The football World Cup, as well as representing the biggest football event in existence, has always had the quality and singularity of causing tactical changes and stylistic trends with enormous impact. In this sense, since Carlos Bilardo’s Argentina and Franz Beckenbauer’s Germany, finalists and champions at Italia’ 90, competed with a system of three centre-backs and two wing-backs (3-5-2, without wingers), this formation had a much more residual importance after the appearance of the ideas of Arrigo Sacchi and Johan Cruyff, the Italian with his zonal defence with a line of four (the classic 4-4-2), and the Dutchman with the permanent use of open wingers.
Two decades later, it was another Italian, Antonio Conte, who, after his arrival at Juventus, introduced and popularised the three centre-backs system in 2011. The coach from Lecce not only began his career in the elite with this system, but also transferred it to all his teams, from the ‘Azzurri’ national team and Chelsea in England, where nobody used it, to his current Inter Milan, in a Serie A in which now, a decade later, up to ten teams use the three-centre back formation in some of its variants (3-5-2, 3-4-1-2, 3-4-2-1), a trend that has become very established in the last five years: In the 2020-21 season, ten teams in Serie A, ten in the Bundesliga, seven in Ligue 1, five in La Liga and five in the Premier League have built their projects with 3-5-2 or its variants as the predominant system.
This three centre-backs formation, which is already a culture in teams such as Gian Piero Gasperini’s Atalanta, Chris Wilder’s Sheffield United or in coaches who have assimilated it into their game model, such as Jorge Sampaoli or Pablo Machín, have understood that building the game with three centre-backs in front of more advanced pressures generated an advantage with the ball, as well as an added advantage of being able to defend with an extra man in their own area. This tactical trend, among other particularities, has allowed the figure of the wing-backs to become even more important and has differentiated his role from that of the full-back or winger. A hybrid that develops and performs in different ways and under different parameters.
As a consultancy that helps to detect talent and analyse performance, at Driblab we understand that differentiating minutes between full-back and wing-back is very important, as this system forms a fundamental part of the tactical currents that prevail in top level football. In our metrics and radars we separate the minutes played as a wing-back from those played as a full-back, differentiating the performance of a player under one system or the other, helping teams that use this system in a structural way to have detailed information and performance analysis of a player who plays in a line of four as a full-back or in a line of five as a wing-back.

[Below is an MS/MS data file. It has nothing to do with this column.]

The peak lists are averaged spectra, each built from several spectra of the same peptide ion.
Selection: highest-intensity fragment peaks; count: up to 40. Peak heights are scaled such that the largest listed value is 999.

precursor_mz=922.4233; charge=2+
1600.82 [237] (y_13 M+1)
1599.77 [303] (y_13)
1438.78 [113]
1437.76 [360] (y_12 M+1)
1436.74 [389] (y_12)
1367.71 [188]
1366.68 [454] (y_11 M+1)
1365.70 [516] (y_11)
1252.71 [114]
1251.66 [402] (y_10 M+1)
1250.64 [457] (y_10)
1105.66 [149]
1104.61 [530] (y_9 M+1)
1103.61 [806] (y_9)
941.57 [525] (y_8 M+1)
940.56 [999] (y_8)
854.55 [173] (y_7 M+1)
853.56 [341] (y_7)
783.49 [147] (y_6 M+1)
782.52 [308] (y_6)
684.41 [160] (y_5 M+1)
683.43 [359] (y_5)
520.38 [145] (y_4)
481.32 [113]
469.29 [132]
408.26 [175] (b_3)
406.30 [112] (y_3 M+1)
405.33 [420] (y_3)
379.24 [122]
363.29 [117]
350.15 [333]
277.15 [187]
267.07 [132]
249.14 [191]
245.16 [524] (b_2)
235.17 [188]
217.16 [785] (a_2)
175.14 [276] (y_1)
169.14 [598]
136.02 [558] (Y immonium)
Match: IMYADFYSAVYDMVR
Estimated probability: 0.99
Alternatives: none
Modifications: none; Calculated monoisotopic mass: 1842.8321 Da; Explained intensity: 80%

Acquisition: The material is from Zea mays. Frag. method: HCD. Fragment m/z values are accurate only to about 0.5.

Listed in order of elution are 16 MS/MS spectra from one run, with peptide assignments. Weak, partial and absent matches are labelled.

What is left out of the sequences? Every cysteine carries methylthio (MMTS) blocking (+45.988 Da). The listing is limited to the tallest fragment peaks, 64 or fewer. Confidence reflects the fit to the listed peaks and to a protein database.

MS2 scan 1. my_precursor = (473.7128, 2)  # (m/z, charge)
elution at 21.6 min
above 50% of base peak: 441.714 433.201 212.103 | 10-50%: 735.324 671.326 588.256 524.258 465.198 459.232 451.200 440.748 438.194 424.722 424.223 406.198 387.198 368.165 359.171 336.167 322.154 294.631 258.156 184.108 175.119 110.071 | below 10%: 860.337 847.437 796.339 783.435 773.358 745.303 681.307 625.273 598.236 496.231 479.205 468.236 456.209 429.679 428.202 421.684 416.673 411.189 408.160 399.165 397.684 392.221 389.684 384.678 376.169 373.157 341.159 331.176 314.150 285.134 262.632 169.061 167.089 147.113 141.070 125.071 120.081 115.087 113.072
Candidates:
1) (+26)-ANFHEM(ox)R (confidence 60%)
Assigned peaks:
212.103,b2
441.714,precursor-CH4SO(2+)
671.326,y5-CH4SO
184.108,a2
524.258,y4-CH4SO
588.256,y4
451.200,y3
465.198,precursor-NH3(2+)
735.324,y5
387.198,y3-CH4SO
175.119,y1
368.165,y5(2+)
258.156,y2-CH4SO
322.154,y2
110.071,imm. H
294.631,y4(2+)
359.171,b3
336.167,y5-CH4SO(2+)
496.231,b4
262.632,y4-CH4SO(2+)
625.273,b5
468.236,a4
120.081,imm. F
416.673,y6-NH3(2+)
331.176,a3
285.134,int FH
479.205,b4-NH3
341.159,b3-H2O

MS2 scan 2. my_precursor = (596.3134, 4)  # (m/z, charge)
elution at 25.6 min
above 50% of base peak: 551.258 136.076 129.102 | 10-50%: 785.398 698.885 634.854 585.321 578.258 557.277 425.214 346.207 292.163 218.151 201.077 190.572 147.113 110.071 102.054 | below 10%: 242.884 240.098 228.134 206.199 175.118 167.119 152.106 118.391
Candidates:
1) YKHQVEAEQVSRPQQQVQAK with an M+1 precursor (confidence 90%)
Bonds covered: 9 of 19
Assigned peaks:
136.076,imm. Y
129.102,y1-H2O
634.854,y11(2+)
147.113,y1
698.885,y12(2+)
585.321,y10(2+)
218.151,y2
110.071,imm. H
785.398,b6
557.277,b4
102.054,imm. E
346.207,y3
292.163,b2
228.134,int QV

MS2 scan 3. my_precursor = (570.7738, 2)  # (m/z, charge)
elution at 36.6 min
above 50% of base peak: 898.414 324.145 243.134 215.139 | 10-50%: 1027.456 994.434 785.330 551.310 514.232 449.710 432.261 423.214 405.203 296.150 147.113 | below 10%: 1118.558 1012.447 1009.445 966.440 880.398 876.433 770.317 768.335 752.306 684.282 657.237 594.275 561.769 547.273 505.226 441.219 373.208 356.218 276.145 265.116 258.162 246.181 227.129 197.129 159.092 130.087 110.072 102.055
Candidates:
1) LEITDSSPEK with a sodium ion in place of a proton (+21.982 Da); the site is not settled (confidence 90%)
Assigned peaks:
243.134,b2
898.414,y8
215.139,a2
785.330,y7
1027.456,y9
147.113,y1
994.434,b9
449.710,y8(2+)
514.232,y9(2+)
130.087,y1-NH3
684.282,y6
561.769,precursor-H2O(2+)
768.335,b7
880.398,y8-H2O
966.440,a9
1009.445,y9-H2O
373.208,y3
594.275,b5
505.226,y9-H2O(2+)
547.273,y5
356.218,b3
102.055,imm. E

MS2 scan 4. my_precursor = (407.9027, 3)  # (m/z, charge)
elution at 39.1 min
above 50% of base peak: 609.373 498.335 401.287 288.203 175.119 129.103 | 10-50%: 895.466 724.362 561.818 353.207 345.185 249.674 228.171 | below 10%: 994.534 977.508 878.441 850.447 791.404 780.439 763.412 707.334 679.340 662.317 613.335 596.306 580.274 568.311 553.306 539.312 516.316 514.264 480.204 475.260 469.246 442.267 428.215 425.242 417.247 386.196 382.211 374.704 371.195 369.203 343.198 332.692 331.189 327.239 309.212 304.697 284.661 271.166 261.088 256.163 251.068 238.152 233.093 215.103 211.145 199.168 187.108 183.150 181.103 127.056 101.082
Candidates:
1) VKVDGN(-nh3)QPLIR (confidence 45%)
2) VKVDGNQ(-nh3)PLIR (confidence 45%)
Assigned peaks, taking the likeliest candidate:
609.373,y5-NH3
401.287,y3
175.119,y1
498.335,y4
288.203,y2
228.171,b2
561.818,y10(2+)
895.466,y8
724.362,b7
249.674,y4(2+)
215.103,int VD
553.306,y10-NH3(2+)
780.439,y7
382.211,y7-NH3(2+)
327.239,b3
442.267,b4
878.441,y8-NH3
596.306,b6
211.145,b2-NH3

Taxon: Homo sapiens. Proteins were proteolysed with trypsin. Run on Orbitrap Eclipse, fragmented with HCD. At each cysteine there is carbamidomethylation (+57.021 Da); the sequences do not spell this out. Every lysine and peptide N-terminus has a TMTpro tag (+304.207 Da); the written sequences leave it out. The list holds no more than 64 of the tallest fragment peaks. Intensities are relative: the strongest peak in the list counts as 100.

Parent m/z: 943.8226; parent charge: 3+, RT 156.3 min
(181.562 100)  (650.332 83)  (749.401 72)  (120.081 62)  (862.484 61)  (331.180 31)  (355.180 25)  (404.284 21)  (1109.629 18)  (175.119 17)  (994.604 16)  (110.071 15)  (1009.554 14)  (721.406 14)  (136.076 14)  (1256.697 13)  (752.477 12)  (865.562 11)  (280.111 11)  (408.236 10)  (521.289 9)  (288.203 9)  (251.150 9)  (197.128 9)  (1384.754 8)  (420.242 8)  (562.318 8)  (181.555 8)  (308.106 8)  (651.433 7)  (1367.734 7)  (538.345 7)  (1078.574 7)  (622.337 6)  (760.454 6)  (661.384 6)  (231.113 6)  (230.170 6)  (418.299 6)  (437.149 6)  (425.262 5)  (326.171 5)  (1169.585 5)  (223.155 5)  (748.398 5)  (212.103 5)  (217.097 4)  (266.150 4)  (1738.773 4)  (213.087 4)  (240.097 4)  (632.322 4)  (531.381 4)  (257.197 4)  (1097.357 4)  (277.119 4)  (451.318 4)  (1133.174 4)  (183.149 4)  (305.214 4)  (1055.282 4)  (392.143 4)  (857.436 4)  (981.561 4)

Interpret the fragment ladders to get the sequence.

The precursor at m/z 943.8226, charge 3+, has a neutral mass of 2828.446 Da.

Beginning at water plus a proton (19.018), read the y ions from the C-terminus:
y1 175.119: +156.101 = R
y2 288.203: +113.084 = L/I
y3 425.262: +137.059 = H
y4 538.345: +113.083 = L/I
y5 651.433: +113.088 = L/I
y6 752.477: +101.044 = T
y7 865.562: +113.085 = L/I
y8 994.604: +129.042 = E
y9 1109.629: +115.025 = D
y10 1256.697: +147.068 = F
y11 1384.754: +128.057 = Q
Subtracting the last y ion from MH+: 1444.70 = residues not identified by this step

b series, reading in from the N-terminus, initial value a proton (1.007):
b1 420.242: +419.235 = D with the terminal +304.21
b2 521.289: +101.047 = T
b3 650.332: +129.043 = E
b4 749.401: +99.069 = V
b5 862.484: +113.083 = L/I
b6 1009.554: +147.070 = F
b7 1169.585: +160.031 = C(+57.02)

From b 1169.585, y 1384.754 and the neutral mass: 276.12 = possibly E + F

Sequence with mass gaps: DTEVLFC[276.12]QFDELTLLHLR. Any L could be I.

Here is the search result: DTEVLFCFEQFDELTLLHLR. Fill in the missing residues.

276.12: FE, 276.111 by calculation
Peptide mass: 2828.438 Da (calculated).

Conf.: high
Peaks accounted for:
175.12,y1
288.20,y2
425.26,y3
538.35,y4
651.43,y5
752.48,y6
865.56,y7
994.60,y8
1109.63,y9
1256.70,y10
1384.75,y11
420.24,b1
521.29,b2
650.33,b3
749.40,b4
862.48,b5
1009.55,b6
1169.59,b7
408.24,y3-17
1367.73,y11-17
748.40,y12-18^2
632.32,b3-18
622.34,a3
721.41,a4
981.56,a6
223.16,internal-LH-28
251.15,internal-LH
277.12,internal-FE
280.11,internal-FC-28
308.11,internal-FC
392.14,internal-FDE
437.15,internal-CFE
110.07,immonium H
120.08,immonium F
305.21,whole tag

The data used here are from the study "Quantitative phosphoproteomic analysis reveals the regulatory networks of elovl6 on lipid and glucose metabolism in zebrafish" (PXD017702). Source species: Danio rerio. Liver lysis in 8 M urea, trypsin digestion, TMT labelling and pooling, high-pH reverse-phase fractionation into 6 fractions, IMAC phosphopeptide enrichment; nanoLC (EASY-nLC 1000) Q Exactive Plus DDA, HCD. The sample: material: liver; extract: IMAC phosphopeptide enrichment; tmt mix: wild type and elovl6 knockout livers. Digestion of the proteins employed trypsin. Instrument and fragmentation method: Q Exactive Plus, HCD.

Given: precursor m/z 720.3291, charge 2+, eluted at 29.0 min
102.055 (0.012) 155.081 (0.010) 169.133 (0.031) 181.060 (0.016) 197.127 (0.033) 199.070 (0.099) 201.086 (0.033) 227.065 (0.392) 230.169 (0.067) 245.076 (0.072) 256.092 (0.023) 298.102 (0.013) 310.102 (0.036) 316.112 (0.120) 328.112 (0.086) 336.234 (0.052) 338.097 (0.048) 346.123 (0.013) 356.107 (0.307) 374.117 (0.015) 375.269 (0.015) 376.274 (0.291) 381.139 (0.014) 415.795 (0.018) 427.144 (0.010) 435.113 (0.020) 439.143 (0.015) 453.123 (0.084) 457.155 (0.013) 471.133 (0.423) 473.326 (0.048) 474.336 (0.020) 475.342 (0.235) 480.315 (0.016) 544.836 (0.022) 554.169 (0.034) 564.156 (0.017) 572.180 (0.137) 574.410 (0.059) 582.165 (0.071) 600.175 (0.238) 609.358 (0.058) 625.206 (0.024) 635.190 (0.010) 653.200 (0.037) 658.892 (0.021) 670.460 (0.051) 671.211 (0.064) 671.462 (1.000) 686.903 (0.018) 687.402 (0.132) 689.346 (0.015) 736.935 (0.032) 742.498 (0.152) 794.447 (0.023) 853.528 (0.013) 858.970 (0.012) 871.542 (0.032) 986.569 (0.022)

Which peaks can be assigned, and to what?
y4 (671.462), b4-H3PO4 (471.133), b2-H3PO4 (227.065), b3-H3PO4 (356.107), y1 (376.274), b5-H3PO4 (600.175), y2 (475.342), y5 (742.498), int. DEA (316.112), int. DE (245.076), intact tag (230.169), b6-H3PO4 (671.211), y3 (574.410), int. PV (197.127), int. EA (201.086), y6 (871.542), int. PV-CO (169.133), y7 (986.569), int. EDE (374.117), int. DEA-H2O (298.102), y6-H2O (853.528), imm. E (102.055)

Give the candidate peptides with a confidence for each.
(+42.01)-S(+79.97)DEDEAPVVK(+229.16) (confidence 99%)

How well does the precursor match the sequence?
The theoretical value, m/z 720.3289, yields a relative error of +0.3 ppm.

Our statistical model of football analytics is able to detect which characteristics make a player different in one system or another. For example, a particularly paradigmatic case this season is that of Javi Galán at SD Huesca, the most dribbling full-back and wing-back in the five big European leagues. It is interesting to see how his virtues in one-on-one situations and his technical quality increase when he plays as a wing-back, rising to almost one more dribble per game when he plays more free as a wing-back (3.92 per game, compared to 3.01 as a full-back) and has three centre-backs supporting his initiative with the ball.
In this system, the player’s role and also his characteristics change. The possibility of freeing the player from defensive tasks and a constant defensive return, focusing him on going deep and creating chances, has given added value to the talent of players like Achraf Hakimi or original wingers like Hudson-Odoi at Tuchel’s Chelsea; also to shine even more in attack, as happened to Jesús Navas in 17-18 alongside Pablo Machín or to Kieran Trippier in the current renewed Atlético de Madrid, with three centre-backs. In recent seasons, we also find interesting examples in Raphael Guerreiro, Pedro Porro and Sergiño Dest.
The Portuguese player constantly alternated his position as a full-back and as a wing-back in Lucien Favre’s line-ups, with his performance differing from one role to the other, having more relevance in the construction of the game and in the chances created when he played further forward, as a wing-back.
For his part, the case of Pedro Porro is one of the most obvious. Between his 2019-2020 season at Valladolid, playing in a line of four, and his fantastic year at Portuguese league leaders Sporting CP, already as a wing-back, a position he played at Girona 17-18, the Spanish player has been able to be much deeper, taking advantage of his power, improving in practically every metric present on the radar. This differentiation allows clubs to take into account how the player performs depending on the system used.
Sergiño Dest, the latest to benefit
Finally, Sergiño Dest’s adaptation to the Spanish league and the demands of a club like FC Barcelona was greatly improved when Ronald Koeman changed the system and started playing with three centre-backs, moving Dest forward to the wing-back position, allowing the American to considerably increase his statistics in chances generated and completed crosses.
We are Driblab, a consultancy specialized in the statistical analysis of players and teams; our work is focused on advising and minimizing risk in professional football decision-making in areas related to talent detection and footballer evaluations. Our database has more than 180,000 players from more than 180 competitions, covering information from all over the world. Here you can learn more about how we work and what we offer.